Can Psychedelics Cure? Science Is on the Verge of Finding Out – Newsweek

Posted: October 19, 2022 at 3:06 pm

Can psychedelics cure mental illness? This question is now under vigorous investigation at research centers across the world and is the subject of a Nova documentary that premieres Wednesday night on PBS.

People who take psychedelic substances have reported powerful mystical experiences that are often characterized by a sense of unity or oneness with other things, a profoundly positive mood and transcendence of time and space.

These mind-altering substances have been used by humans for thousands of years in ritual settings. In the 1950s, some researchers demonstrated their promise as therapies for certain mental illnesses. But this research abruptly came to an end as authorities cracked down on psychedelics after they rose to prominence in the 1960s counterculture. The U.S. government criminalized the possession of psychedelics in 1968.

Only in the past few years has the stigma surrounding psychedelics started to fade. Now, scientists from institutions around the worldincluding prestigious centers like Johns Hopkins University and Imperial College Londonare carrying out pioneering research into these substances.

Some research groups have demonstrated that psychedelics combined with therapy sessions show promise for the treatment of a range of mental health conditions, such as post-traumatic stress disorder (PTSD), addiction and depression.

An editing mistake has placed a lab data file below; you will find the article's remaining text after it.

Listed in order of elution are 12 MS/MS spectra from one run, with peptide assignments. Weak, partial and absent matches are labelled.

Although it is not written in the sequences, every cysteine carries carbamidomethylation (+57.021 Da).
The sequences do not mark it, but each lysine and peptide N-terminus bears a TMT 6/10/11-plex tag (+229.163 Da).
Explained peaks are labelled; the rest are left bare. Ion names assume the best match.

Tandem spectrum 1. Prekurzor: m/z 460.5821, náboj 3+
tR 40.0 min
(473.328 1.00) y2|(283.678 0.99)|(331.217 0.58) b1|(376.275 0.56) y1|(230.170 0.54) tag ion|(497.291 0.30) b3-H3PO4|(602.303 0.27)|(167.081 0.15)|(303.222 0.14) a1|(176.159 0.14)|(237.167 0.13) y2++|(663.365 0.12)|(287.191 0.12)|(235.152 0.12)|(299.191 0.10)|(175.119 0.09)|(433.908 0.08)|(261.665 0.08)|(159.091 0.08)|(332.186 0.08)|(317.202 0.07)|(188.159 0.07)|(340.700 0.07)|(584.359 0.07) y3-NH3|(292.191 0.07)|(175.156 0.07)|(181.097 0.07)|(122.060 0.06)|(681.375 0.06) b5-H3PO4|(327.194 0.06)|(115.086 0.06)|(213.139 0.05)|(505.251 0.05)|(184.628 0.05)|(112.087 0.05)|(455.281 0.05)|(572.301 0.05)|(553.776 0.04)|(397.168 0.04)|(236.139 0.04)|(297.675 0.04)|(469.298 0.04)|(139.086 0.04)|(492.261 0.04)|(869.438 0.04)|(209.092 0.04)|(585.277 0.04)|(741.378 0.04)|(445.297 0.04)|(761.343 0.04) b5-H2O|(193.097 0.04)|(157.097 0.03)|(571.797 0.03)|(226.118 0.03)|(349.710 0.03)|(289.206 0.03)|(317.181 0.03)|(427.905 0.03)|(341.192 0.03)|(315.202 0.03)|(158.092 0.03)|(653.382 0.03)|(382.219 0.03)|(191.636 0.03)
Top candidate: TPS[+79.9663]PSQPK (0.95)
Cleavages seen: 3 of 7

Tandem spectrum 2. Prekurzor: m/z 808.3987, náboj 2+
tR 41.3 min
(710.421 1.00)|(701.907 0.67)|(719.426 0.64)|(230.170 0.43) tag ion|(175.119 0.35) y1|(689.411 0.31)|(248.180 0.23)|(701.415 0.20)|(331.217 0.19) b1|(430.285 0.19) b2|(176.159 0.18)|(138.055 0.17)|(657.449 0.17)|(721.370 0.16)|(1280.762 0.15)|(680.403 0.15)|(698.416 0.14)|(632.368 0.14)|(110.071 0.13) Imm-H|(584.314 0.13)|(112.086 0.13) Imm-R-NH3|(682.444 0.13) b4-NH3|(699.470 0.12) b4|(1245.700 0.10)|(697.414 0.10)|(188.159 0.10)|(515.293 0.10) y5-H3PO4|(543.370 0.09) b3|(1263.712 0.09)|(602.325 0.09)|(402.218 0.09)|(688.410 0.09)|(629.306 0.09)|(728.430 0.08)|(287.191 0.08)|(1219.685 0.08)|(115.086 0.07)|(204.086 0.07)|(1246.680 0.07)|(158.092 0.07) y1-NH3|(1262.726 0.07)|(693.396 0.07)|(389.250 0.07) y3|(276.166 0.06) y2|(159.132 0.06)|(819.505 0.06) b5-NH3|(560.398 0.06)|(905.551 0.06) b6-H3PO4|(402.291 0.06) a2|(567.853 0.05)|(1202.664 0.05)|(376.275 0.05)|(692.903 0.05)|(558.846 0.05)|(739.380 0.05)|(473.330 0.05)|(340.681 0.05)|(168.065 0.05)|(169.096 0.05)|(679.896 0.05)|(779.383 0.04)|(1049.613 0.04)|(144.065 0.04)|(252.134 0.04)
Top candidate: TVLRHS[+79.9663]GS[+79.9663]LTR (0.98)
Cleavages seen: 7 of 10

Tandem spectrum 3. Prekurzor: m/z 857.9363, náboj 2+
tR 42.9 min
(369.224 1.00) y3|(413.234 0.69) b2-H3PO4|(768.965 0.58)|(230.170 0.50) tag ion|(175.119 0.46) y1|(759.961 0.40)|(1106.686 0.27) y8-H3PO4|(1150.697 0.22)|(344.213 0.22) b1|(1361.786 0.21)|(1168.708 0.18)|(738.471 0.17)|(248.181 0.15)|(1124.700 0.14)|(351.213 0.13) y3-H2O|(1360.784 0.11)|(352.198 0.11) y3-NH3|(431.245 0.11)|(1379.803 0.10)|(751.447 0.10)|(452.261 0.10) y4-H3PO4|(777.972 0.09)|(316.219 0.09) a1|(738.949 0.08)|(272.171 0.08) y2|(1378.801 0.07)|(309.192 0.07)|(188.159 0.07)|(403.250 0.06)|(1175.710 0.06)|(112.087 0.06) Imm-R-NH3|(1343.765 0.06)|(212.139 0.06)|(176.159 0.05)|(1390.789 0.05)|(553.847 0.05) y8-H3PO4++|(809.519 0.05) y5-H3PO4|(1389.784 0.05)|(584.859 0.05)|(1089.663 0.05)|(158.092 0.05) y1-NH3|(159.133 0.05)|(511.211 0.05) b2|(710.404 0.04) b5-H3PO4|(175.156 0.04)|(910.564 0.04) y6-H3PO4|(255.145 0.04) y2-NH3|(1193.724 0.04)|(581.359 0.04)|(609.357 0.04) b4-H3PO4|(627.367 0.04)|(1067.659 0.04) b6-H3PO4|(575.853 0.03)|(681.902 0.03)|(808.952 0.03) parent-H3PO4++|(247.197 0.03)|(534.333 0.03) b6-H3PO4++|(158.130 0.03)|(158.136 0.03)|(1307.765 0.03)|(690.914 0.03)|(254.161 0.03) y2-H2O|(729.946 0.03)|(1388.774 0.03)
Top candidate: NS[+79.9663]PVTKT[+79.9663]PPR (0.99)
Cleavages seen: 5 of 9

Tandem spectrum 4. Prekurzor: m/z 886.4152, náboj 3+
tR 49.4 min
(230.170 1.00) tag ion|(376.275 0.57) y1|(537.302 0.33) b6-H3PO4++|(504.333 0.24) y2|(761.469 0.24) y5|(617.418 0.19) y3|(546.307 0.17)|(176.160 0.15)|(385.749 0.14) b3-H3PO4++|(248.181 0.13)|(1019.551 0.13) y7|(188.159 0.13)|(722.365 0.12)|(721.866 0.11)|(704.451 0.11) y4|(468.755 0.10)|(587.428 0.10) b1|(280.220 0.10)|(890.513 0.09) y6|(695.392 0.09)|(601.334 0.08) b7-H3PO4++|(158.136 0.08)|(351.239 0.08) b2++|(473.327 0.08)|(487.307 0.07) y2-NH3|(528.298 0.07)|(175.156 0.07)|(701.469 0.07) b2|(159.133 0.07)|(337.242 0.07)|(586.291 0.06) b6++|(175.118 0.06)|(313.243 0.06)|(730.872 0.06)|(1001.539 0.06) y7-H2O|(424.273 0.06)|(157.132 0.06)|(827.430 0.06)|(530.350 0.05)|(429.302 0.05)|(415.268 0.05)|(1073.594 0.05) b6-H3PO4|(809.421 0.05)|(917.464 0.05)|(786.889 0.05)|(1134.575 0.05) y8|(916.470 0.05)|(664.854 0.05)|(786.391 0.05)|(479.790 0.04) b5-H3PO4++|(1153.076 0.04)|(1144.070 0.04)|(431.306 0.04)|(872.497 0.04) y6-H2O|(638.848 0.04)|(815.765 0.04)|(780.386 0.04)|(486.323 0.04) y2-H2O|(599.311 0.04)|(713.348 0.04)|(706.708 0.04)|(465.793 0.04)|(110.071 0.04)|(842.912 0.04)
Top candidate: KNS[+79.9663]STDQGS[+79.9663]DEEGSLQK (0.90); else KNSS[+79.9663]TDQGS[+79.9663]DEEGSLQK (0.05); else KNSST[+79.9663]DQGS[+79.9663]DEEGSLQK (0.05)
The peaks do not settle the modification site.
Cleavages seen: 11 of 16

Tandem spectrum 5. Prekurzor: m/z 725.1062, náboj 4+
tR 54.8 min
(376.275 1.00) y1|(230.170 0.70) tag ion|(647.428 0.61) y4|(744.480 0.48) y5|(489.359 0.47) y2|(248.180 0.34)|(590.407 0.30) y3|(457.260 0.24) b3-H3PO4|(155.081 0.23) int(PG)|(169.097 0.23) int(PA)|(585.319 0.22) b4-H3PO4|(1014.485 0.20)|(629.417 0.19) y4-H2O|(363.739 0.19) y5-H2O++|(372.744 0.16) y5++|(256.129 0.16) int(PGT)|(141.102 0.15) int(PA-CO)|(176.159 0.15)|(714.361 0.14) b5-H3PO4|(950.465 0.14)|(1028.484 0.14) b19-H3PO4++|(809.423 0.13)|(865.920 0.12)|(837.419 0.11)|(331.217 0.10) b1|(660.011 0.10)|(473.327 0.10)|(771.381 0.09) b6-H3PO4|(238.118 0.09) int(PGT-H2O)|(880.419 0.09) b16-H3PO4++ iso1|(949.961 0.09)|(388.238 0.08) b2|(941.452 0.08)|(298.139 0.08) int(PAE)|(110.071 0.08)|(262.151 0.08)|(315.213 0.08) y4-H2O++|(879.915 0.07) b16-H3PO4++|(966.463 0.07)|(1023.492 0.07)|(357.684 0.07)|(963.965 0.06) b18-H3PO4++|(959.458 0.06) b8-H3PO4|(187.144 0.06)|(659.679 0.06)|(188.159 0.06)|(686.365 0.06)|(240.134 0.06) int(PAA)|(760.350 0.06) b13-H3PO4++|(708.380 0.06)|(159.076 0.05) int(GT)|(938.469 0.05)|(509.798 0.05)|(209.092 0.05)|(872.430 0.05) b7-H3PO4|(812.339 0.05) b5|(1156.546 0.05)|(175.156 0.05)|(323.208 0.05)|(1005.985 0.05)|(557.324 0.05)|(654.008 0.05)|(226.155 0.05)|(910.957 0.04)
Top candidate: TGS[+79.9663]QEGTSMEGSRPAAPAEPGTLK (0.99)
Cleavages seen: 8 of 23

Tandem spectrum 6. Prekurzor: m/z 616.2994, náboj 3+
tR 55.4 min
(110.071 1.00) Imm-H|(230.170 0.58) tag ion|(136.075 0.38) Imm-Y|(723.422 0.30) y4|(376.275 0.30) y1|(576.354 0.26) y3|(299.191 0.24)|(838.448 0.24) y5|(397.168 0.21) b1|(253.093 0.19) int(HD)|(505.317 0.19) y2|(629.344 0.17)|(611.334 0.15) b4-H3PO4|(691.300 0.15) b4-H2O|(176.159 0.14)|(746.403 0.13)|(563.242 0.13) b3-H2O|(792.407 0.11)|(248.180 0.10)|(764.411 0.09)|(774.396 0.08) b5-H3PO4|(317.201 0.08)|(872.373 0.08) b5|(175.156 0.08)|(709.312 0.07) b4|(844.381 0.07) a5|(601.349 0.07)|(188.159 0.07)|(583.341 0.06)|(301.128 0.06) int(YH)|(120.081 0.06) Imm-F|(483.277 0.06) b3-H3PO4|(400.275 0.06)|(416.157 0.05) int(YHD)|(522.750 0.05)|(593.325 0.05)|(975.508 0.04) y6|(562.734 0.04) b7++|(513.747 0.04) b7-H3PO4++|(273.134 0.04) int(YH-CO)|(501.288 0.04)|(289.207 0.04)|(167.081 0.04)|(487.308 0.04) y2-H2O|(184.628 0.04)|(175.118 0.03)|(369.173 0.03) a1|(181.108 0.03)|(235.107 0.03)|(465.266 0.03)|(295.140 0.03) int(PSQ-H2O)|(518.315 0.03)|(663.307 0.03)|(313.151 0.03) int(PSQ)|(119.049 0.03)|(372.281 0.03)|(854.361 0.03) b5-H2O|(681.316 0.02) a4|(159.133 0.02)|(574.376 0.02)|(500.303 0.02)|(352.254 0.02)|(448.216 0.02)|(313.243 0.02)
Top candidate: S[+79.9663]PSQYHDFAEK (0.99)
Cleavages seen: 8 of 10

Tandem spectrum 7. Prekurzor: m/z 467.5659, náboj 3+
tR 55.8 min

One group featured in the Nova film received psilocybin-assisted therapy as part of a limited clinical trial. Some of the members showed a 50 percent reduction in drinking, compared with a group treated with psychotherapy alone, and some patients experienced remarkable recoveries.

Another group from a different trial featured in the film involved cancer patients with major depressive disorders. Significant improvements were seen in the majority of participants.

And MDMA-assisted therapy for PTSD is now in the final stages of the Food and Drug Administration's (FDA) approval process, while psilocybin-assisted therapies for depression, among others, are also being examined by the agency.

A neuroscientist featured in the Nova documentary, Yasmin Hurd, who is director of the Addiction Institute at the Mount Sinai Behavioral Health System, told Newsweek one of the things we know is that psychedelics work on the neurotransmitter serotonin, which is involved with disorders related to depression and anxiety. This may explain some of their therapeutic effects, although more research needs to be done to understand the biological mechanisms at play.